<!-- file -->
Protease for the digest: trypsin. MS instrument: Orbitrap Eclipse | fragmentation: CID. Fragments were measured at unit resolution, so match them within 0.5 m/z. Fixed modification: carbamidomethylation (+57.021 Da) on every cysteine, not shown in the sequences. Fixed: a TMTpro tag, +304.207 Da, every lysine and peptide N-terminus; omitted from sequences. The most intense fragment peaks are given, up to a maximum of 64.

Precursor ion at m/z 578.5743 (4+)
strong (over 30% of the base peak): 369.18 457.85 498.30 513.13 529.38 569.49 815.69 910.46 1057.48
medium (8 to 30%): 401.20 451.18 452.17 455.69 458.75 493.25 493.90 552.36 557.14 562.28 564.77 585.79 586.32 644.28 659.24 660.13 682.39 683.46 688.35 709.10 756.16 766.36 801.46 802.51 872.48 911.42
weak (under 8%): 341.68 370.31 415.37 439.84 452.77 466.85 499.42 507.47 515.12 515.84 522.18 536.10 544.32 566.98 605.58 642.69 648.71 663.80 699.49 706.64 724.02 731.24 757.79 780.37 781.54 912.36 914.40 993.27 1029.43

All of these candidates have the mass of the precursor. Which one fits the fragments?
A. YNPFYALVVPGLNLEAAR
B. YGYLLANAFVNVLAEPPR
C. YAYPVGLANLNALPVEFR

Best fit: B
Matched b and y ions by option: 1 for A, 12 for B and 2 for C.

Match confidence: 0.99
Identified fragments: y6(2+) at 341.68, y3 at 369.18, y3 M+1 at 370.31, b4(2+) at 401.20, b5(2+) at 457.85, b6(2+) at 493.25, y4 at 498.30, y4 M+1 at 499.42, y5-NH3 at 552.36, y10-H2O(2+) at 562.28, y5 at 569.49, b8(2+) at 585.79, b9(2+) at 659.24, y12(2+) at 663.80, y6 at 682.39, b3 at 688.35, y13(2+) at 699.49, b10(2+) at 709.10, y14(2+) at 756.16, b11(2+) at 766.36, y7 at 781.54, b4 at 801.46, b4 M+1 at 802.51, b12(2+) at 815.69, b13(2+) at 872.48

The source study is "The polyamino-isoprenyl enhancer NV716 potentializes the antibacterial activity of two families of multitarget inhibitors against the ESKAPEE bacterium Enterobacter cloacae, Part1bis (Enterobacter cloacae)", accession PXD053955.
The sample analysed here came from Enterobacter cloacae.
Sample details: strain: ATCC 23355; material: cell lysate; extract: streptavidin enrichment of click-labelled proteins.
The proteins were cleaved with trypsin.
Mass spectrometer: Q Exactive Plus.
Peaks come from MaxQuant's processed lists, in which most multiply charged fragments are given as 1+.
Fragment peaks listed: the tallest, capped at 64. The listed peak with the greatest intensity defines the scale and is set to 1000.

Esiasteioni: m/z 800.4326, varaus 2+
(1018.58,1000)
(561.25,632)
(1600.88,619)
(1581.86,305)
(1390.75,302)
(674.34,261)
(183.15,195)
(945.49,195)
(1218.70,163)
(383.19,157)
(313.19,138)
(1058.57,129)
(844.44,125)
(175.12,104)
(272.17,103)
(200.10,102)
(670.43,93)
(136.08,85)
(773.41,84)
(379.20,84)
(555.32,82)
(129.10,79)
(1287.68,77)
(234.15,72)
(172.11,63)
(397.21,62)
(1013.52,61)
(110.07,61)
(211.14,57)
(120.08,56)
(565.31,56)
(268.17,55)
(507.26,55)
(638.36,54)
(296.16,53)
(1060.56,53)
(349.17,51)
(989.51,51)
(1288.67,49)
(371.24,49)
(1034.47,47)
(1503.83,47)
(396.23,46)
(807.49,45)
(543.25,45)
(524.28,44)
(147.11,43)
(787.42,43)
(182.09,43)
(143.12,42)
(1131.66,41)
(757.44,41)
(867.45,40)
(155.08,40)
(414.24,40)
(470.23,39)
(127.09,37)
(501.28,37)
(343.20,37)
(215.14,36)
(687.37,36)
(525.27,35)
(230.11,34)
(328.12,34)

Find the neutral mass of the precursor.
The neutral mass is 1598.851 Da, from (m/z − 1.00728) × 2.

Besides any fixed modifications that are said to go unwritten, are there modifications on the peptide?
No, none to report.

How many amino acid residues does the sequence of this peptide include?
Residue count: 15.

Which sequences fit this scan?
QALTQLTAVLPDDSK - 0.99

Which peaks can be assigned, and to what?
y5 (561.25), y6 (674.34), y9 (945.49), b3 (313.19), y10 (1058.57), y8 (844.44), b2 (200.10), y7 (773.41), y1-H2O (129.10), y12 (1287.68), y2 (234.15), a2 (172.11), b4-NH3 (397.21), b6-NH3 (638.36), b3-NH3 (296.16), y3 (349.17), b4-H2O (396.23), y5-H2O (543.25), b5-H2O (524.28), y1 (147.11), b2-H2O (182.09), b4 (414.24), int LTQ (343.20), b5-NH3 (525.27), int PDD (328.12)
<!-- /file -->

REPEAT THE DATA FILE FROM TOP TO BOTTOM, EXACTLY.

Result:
Protease for the digest: trypsin. MS instrument: Orbitrap Eclipse | fragmentation: CID. Fragments were measured at unit resolution, so match them within 0.5 m/z. Fixed modification: carbamidomethylation (+57.021 Da) on every cysteine, not shown in the sequences. Fixed: a TMTpro tag, +304.207 Da, every lysine and peptide N-terminus; omitted from sequences. The most intense fragment peaks are given, up to a maximum of 64.

Precursor ion at m/z 578.5743 (4+)
strong (over 30% of the base peak): 369.18 457.85 498.30 513.13 529.38 569.49 815.69 910.46 1057.48
medium (8 to 30%): 401.20 451.18 452.17 455.69 458.75 493.25 493.90 552.36 557.14 562.28 564.77 585.79 586.32 644.28 659.24 660.13 682.39 683.46 688.35 709.10 756.16 766.36 801.46 802.51 872.48 911.42
weak (under 8%): 341.68 370.31 415.37 439.84 452.77 466.85 499.42 507.47 515.12 515.84 522.18 536.10 544.32 566.98 605.58 642.69 648.71 663.80 699.49 706.64 724.02 731.24 757.79 780.37 781.54 912.36 914.40 993.27 1029.43

All of these candidates have the mass of the precursor. Which one fits the fragments?
A. YNPFYALVVPGLNLEAAR
B. YGYLLANAFVNVLAEPPR
C. YAYPVGLANLNALPVEFR

Best fit: B
Matched b and y ions by option: 1 for A, 12 for B and 2 for C.

Match confidence: 0.99
Identified fragments: y6(2+) at 341.68, y3 at 369.18, y3 M+1 at 370.31, b4(2+) at 401.20, b5(2+) at 457.85, b6(2+) at 493.25, y4 at 498.30, y4 M+1 at 499.42, y5-NH3 at 552.36, y10-H2O(2+) at 562.28, y5 at 569.49, b8(2+) at 585.79, b9(2+) at 659.24, y12(2+) at 663.80, y6 at 682.39, b3 at 688.35, y13(2+) at 699.49, b10(2+) at 709.10, y14(2+) at 756.16, b11(2+) at 766.36, y7 at 781.54, b4 at 801.46, b4 M+1 at 802.51, b12(2+) at 815.69, b13(2+) at 872.48

The source study is "The polyamino-isoprenyl enhancer NV716 potentializes the antibacterial activity of two families of multitarget inhibitors against the ESKAPEE bacterium Enterobacter cloacae, Part1bis (Enterobacter cloacae)", accession PXD053955.
The sample analysed here came from Enterobacter cloacae.
Sample details: strain: ATCC 23355; material: cell lysate; extract: streptavidin enrichment of click-labelled proteins.
The proteins were cleaved with trypsin.
Mass spectrometer: Q Exactive Plus.
Peaks come from MaxQuant's processed lists, in which most multiply charged fragments are given as 1+.
Fragment peaks listed: the tallest, capped at 64. The listed peak with the greatest intensity defines the scale and is set to 1000.

Esiasteioni: m/z 800.4326, varaus 2+
(1018.58,1000)
(561.25,632)
(1600.88,619)
(1581.86,305)
(1390.75,302)
(674.34,261)
(183.15,195)
(945.49,195)
(1218.70,163)
(383.19,157)
(313.19,138)
(1058.57,129)
(844.44,125)
(175.12,104)
(272.17,103)
(200.10,102)
(670.43,93)
(136.08,85)
(773.41,84)
(379.20,84)
(555.32,82)
(129.10,79)
(1287.68,77)
(234.15,72)
(172.11,63)
(397.21,62)
(1013.52,61)
(110.07,61)
(211.14,57)
(120.08,56)
(565.31,56)
(268.17,55)
(507.26,55)
(638.36,54)
(296.16,53)
(1060.56,53)
(349.17,51)
(989.51,51)
(1288.67,49)
(371.24,49)
(1034.47,47)
(1503.83,47)
(396.23,46)
(807.49,45)
(543.25,45)
(524.28,44)
(147.11,43)
(787.42,43)
(182.09,43)
(143.12,42)
(1131.66,41)
(757.44,41)
(867.45,40)
(155.08,40)
(414.24,40)
(470.23,39)
(127.09,37)
(501.28,37)
(343.20,37)
(215.14,36)
(687.37,36)
(525.27,35)
(230.11,34)
(328.12,34)

Find the neutral mass of the precursor.
The neutral mass is 1598.851 Da, from (m/z − 1.00728) × 2.

Besides any fixed modifications that are said to go unwritten, are there modifications on the peptide?
No, none to report.

How many amino acid residues does the sequence of this peptide include?
Residue count: 15.

Which sequences fit this scan?
QALTQLTAVLPDDSK - 0.99

Which peaks can be assigned, and to what?
y5 (561.25), y6 (674.34), y9 (945.49), b3 (313.19), y10 (1058.57), y8 (844.44), b2 (200.10), y7 (773.41), y1-H2O (129.10), y12 (1287.68), y2 (234.15), a2 (172.11), b4-NH3 (397.21), b6-NH3 (638.36), b3-NH3 (296.16), y3 (349.17), b4-H2O (396.23), y5-H2O (543.25), b5-H2O (524.28), y1 (147.11), b2-H2O (182.09), b4 (414.24), int LTQ (343.20), b5-NH3 (525.27), int PDD (328.12)